SecurityHighly secure, where client and server can negotiate to set up encryption algorithms.Not secure, no mechanism to secure the connection or the Telent packets.
AuthenticationSSH uses public key encryption for authentication purposes.Telnet has no authentication mechanism. It simply asks for the username/password, which is transferred without any protection.
OperationSSH uses TCP port 22 by default. You can change it to another port to prevent hackers from attempting unauthorized access.Telent, by default, uses port 23 to listen for incoming connections. You can configure it to protect against unauthorized access.
ModelClient-server model.Client-server model.
Data transfer speedsTechnically slower than Telnet, but hardly perceived during real-world use.Faster than SSH due to no security protocols.
Table: SSH vs Telnet


SSH is secure. It keeps your connection safe with proper encryption protocols. However, Telenet is entirely devoid of any security measures.

In SSH, the client and server can negotiate the connection parameters, including the end-to-end encryption algorithm. This gives the setup to lock out weak encryption algorithms and make the SSH connection as secure as possible.

Once a TCP/UDP connection is made between the client and server, an attempt to create a secure connection starts.

To better understand how SSH security works, let’s learn about the contents of the SSH package. An SSH packet consists of five components, including: 

  • Packet length: 4 bytes; how big is the package going to be
  • Padding amount: 1 byte; how much padding does the package have
  • Payload: the actual data being transferred; size varies
  • Padding: the actual padding, and not the SIZE we mentioned before. It is random bytes combined with payload to make it more encrypted.
  • Message authentication code: A tag to validate package authenticity to ensure the package data is not changed.

When SSH implements encryption, only the package length and message authentication code are available to read. The client and server negotiate the connection parameters through a message authentication code. Furthermore, the SSH packets can be compressed using different compression algorithms.

Telnet lacks security. It carries out unsecured authentication to connect the client and server. So, any malicious actor can read the Telent package and compromise the connection.


SSH is a secure protocol. It relies on public key encryption to authenticate the client and server. In more technical terms, SSH can use asymmetric or symmetric cryptographic algorithms to pair public and private keys.

Telent, on the other hand, has no protection for authentication. Its authentication process asks for the account name and password before connecting. Also, the username and password are sent without any security and hence can be accessed by anyone.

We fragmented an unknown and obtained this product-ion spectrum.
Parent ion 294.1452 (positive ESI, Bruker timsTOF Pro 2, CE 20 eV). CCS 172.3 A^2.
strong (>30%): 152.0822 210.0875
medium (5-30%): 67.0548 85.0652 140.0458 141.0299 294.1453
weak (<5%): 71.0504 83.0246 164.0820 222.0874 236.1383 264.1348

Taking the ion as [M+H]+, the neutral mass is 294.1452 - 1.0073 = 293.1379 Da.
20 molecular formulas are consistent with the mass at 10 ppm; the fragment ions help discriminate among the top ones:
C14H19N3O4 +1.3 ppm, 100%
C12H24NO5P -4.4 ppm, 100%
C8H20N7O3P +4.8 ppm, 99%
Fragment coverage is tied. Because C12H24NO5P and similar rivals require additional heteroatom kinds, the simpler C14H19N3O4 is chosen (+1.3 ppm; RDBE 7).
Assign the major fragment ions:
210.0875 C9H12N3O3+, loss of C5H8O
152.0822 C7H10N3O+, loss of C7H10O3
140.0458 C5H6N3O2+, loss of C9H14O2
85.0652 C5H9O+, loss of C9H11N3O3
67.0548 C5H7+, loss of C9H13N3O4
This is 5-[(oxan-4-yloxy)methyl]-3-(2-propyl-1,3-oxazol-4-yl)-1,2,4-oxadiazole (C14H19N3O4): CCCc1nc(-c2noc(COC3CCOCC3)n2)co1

As for operation, SSH runs on TCP port 22 by default. On the other hand, Telnet uses TCP port 23. So, use SSH or Telnet protocols without specifying the port number. The command will try to connect automatically to ports 22 and 23, respectively.

However, these ports are well-known and can be used by hackers to carry out unauthorized access.

You can change SSH and Telnet protocols on different ports to overcome this. It is best to close the common ports and choose ports between 1024 and 65535.

In Telent, the commands are sent in the Network Virtual Terminal(NVT) format. The Telent server is capable of receiving and understanding the format. As you can see, there is no encryption or authentication made here.

As for SSH, once the client-server connection is made, a session is generated and identified with the session key. This key encrypts the traffic until the session ends. Moreover, the server needs to verify the client. It does it with SSH key pair generation. With verification done, an end-to-end encryption channel is created for safe data transfer.


Both SSH and Telnet use the client-server model. That’s great, considering that the client-server model brings multiple benefits, including:

  • It can scale horizontally, where the server can add more resources if needed.
  • Clients can be optimized for proper data inputs
  • Divides application processing between client and server

Speed and Overhead

To truly understand SSH and Telnet, we must learn their overhead impact. Generally, SSH has more overhead than Telent, but you’ll barely notice any difference in real-world scenarios.

Technically, Telnet and SSH do rekeying after 1 hour of connection or 1 GB of connection time.

As for bandwidth, SSH has more overhead, but it is minimal to impact users. As for the client and server’s CPU, the overhead is minimal, thanks to how AES standard works and implements in SSH connections. 

In short, SSH and Telnet have no visual speed or overhead difference. However, if you compare them technically, SSH does carry some overhead over Telnet.

SSH and Telnet Use-Cases

In this section, we’ll examine some SSH and Telnet use cases.

SSH Use-cases

The use cases for SSH include:

  • Remote execution of commands
  • Securely accessing remote machine resources
  • Transferring files remotely
  • Delivering software updates remotely
  • Setup automated file transfer or do manual transfers 

Telnet Use-cases

The Telnet use cases include:

  • Troubleshoot SSH 
  • Troubleshoot FTP, SMTP, and web servers.
  • Check if a port is open or not
  • Accessing trusted internet networks.

Final Thoughts: Which One is Better?

SSH is better. It is a modern and updated network protocol that makes remote access secure. Until now, there have been no security loopholes found in it. Also, it is easy to use and set up.

Telnet, on the other hand, has fallen gracefully. It is now almost 50 years old. However, it is still helpful in current scenarios, and you can use it to troubleshoot SSH or check if a port is open. Administrators can use Telnet to troubleshoot most network problems.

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  • Nitish Singh
    I am a C1 Advanced(CEFR) certified writer with a master’s degree in computer science (B Level from NIELIT, India) with seven years of writing experience. My experience includes writing for the Web and covering diverse topics including Web3,…